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These argue instead that while a country may initially be comparatively disadvantaged in a given industry such as Japanese cars in the s , countries should shelter and invest in industries until they become globally competitive.
Further, they argue that comparative advantage, as stated, is a static theory — it does not account for the possibility of advantage changing through investment or economic development, and thus does not provide guidance for long-term economic development.
Much has been written since Ricardo as commerce has evolved and cross-border trade has become more complicated. Today trade policy tends to focus more on " competitive advantage " as opposed to "comparative advantage".
Several arguments have been advanced against using comparative advantage as a justification for advocating free trade, and they have gained an audience among economists.
For example, James Brander and Barbara Spencer demonstrated how, in a strategic setting where a few firms compete for the world market, export subsidies and import restrictions can keep foreign firms from competing with national firms, increasing welfare in the country implementing these so-called strategic trade policies.
However, the overwhelming consensus of the economics profession remains that while these arguments are theoretically valid under certain assumptions, these assumptions do not usually hold and should not be used to guide trade policy.
Galbraith disputes these claims of the benefit of comparative advantage. He states that "free trade has attained the status of a god" and that ".
But this is not generally the case. For manufactured products, increasing returns, learning, and technical change are the rule, not the exception; the cost of production falls with experience.
With increasing returns, the lowest cost will be incurred by the country that starts earliest and moves fastest on any particular line.
Potential competitors have to protect their own industries if they wish them to survive long enough to achieve competitive scale. Galbraith then explains that nations trapped into specializing in agriculture are condemned to perpetual poverty.
Agriculture is dependent on a finite natural resource called land. As the population increases the per capita land resources decreases. Also the average farm size has also been increasing.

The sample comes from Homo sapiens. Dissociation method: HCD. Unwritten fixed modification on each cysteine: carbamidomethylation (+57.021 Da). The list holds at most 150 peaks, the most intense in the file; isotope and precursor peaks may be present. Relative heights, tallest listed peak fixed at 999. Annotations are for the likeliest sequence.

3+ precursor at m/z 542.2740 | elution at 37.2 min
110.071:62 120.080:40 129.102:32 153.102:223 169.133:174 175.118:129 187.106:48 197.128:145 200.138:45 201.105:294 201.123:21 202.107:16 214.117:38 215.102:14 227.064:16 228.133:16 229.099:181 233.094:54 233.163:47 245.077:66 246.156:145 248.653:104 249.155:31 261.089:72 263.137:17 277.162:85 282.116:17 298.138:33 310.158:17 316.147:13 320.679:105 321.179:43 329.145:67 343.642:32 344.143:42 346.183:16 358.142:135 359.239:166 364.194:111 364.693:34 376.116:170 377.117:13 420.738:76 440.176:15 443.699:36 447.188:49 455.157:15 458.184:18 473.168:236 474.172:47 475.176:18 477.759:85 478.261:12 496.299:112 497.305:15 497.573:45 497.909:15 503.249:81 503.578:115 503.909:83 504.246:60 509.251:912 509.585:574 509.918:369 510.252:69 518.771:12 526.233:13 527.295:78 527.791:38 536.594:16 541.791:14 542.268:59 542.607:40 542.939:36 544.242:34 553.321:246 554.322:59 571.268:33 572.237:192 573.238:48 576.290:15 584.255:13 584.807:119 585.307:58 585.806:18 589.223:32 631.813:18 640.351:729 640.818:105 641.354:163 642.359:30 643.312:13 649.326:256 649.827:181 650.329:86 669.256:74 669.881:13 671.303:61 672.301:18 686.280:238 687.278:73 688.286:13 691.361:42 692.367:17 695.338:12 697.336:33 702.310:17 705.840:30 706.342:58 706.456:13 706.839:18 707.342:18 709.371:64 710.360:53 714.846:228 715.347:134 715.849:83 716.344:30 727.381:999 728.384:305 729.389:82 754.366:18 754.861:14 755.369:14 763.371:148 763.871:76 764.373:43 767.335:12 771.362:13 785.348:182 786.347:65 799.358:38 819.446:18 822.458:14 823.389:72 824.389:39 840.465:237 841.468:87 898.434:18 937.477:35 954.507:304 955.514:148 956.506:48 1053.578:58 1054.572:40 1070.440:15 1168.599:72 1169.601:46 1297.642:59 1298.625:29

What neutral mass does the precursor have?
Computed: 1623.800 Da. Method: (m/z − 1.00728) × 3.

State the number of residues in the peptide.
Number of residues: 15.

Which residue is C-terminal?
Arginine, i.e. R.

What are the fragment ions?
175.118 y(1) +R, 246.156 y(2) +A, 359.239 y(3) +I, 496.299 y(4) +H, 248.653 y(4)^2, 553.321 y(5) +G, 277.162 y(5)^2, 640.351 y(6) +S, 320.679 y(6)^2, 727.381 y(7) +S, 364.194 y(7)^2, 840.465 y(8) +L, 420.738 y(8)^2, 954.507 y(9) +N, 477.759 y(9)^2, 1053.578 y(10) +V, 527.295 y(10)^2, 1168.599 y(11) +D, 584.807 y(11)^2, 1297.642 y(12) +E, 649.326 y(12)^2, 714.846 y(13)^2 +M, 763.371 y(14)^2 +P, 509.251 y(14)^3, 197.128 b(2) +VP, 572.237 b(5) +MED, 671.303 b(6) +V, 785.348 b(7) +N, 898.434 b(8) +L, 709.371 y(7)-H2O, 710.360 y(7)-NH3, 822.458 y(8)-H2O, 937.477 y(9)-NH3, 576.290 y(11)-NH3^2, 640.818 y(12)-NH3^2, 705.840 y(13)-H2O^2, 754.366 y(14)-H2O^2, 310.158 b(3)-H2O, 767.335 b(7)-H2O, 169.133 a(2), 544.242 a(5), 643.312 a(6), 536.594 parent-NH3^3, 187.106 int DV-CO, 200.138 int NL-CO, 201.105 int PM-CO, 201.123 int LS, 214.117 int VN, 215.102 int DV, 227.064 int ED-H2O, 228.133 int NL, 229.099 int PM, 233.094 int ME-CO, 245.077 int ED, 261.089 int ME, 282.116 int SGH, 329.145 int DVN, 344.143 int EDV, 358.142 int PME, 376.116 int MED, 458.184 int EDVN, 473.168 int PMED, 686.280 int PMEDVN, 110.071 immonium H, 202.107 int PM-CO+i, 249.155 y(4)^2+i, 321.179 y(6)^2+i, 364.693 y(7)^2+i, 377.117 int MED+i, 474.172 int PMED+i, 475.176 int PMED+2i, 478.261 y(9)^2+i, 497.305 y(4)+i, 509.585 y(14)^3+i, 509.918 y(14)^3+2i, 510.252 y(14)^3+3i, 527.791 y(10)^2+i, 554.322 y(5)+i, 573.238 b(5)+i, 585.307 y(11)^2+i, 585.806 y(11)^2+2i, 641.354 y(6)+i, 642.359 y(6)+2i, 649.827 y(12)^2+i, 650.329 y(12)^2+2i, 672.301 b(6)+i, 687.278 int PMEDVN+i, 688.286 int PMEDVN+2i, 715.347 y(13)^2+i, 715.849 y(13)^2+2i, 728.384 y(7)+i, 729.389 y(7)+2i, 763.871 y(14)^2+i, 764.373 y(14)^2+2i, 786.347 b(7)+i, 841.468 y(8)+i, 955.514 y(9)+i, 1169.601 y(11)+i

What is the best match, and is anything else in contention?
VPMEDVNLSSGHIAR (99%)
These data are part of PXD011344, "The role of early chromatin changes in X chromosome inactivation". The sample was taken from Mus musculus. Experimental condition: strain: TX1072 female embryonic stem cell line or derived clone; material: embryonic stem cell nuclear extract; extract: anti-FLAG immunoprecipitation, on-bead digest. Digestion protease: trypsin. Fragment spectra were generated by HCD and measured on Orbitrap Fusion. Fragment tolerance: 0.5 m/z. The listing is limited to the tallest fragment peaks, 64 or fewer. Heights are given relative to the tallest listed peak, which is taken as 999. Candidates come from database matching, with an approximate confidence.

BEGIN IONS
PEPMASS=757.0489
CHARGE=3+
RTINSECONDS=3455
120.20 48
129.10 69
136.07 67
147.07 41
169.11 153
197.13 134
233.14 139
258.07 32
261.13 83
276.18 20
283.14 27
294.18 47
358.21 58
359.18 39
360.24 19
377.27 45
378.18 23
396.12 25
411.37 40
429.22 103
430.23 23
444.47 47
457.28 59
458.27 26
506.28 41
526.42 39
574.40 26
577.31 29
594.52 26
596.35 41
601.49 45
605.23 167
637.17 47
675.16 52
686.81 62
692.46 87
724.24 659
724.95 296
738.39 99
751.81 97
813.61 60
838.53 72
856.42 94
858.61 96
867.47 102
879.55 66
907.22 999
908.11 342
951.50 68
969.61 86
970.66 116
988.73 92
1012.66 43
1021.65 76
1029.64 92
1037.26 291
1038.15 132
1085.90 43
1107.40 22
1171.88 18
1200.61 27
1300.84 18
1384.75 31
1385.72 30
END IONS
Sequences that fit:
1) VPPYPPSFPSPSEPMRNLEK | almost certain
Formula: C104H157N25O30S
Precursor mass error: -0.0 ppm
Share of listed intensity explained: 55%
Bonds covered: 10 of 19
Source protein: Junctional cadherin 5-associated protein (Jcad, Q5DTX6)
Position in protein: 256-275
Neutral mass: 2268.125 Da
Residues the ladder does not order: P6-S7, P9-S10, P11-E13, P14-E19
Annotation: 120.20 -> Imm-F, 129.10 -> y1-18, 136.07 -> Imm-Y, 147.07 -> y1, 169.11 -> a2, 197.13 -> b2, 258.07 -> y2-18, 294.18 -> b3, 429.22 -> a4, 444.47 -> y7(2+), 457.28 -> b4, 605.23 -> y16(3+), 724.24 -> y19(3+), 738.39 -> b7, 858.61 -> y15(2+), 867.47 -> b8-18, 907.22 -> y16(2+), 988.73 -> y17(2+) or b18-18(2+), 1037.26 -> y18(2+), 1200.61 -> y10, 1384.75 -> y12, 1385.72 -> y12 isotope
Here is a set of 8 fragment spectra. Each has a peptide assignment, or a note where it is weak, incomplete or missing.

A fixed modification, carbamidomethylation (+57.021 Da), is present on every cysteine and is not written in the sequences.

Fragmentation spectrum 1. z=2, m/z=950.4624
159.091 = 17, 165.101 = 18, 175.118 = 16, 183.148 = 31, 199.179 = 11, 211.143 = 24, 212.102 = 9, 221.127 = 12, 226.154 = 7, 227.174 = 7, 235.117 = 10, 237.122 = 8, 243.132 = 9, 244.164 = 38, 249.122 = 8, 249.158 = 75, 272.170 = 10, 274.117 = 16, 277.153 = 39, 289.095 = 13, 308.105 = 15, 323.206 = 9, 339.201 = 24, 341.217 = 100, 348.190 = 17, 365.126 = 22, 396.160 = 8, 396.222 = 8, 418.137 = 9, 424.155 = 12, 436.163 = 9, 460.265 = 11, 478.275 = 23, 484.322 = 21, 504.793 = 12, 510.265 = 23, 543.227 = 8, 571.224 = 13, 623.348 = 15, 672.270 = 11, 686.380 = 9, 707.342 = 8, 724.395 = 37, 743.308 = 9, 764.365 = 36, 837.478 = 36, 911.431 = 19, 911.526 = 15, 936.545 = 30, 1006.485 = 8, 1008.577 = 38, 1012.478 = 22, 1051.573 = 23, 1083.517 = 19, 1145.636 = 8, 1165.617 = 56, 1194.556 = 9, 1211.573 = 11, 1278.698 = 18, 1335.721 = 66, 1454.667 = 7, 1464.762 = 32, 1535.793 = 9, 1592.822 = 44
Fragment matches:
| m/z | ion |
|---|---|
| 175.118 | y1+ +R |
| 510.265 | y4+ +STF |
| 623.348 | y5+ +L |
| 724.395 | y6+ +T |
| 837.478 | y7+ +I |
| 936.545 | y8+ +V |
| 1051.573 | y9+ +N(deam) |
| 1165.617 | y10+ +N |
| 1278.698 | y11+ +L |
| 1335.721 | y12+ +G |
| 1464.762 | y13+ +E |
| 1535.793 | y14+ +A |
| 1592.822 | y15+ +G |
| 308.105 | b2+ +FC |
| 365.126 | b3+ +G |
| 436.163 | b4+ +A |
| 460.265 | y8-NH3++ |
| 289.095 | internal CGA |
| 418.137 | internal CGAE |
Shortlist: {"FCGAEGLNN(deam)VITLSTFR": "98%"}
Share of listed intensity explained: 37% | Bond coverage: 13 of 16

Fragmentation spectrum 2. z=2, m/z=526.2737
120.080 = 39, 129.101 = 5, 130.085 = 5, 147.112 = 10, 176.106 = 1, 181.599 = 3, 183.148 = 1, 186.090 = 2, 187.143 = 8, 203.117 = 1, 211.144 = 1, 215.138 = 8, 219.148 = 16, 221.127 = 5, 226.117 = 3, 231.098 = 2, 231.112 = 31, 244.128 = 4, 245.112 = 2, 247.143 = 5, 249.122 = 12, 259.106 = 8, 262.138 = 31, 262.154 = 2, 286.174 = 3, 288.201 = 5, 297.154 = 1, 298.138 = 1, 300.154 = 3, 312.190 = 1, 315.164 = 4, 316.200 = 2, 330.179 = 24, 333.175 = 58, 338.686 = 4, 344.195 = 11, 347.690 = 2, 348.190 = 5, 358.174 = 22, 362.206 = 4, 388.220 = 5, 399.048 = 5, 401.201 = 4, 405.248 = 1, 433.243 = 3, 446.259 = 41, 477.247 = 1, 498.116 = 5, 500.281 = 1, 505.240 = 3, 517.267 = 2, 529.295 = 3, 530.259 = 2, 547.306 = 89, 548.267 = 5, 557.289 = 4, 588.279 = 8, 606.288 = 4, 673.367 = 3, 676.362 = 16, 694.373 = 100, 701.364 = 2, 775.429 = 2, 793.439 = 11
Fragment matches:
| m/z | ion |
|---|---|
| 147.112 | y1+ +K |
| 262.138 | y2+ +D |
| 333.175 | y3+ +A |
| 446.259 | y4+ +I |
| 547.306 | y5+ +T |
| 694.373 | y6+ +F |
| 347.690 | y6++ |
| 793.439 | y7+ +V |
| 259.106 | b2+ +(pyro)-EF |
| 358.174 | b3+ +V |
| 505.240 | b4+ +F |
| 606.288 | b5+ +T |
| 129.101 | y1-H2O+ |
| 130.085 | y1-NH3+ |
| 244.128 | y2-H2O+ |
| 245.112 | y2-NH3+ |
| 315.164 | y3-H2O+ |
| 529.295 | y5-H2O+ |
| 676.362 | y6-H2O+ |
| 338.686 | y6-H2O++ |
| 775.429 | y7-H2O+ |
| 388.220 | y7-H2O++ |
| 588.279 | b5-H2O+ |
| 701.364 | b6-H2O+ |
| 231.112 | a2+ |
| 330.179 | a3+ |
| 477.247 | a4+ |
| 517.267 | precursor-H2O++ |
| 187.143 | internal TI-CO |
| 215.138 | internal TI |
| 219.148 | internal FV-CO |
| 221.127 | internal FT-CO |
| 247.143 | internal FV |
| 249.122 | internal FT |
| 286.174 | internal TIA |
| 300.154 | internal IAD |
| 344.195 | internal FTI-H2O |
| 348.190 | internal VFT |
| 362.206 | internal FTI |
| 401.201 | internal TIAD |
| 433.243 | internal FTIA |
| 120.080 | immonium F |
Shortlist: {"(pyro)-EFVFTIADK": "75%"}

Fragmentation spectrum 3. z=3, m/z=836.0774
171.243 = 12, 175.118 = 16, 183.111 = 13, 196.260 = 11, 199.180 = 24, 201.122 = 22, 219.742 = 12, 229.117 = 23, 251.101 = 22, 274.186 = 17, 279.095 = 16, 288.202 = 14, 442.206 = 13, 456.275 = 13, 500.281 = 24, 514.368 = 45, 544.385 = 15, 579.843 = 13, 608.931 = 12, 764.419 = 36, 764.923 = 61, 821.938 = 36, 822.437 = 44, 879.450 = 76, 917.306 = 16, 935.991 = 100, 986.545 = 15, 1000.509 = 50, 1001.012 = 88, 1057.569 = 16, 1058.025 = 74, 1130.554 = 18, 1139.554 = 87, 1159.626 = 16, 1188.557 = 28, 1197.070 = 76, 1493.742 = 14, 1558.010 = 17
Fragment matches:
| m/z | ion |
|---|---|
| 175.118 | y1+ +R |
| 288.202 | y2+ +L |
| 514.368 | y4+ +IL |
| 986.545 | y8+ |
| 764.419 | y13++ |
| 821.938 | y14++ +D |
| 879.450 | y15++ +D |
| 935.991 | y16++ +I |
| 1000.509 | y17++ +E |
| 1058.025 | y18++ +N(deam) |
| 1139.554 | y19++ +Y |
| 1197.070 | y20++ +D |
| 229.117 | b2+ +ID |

If a nation is not allowed to expand into manufacturing and only specialize in agriculture, that nation is condemned to an ever expanding poverty.
The strength of free trade is its weakness. A diverse economy is a healthy economy. A specialized economy is a weak economy.
According to historian Cecil Woodham-Smith , Ireland in the s is an example of the dangers of specialization.
When the union with Great Britain was formed in , Irish textile industries protected by tariffs were exposed to world markets where England had a comparative advantage in technology, experience and scale of operation which devastated the Irish industry.
Ireland was forced to specialize in the export of grain while the displaced Irish labor was forced into subsistence farming and relying on the potato for survival.
When the potato blight occurred the resulting famine killed at least one million Irish in one of the worst famines in European history.
As Woodham-Smith would later comment, "the Irish peasant was told to replace the potato by eating his grain, but Trevelyan once again refused to take any steps to curb the export of food from Ireland.
The classical and neoclassical formulations of comparative advantage theory differ in the tools they use but share the same basis and logic.
Comparative advantage theory says that market forces lead all factors of production to their best use in the economy.
It indicates that international free trade would be beneficial for all participating countries as well as for the world as a whole because they could increase their overall production and consume more by specializing according to their comparative advantages.
Goods would become cheaper and available in larger quantities. Moreover, this specialization would not be the result of chance or political intent, but would be automatic.
However, the theories of free trade and comparative advantage are based on assumptions that are neither theoretically nor empirically valid :.
The international immobility of labour and capital is essential to the theory of comparative advantage. Without this, there would be no reason for international free trade to be regulated by comparative advantages.
Classical and neoclassical economists all assume that labour and capital do not circulate between nations. At the international level, only the goods produced can move freely, with capital and labour trapped in countries.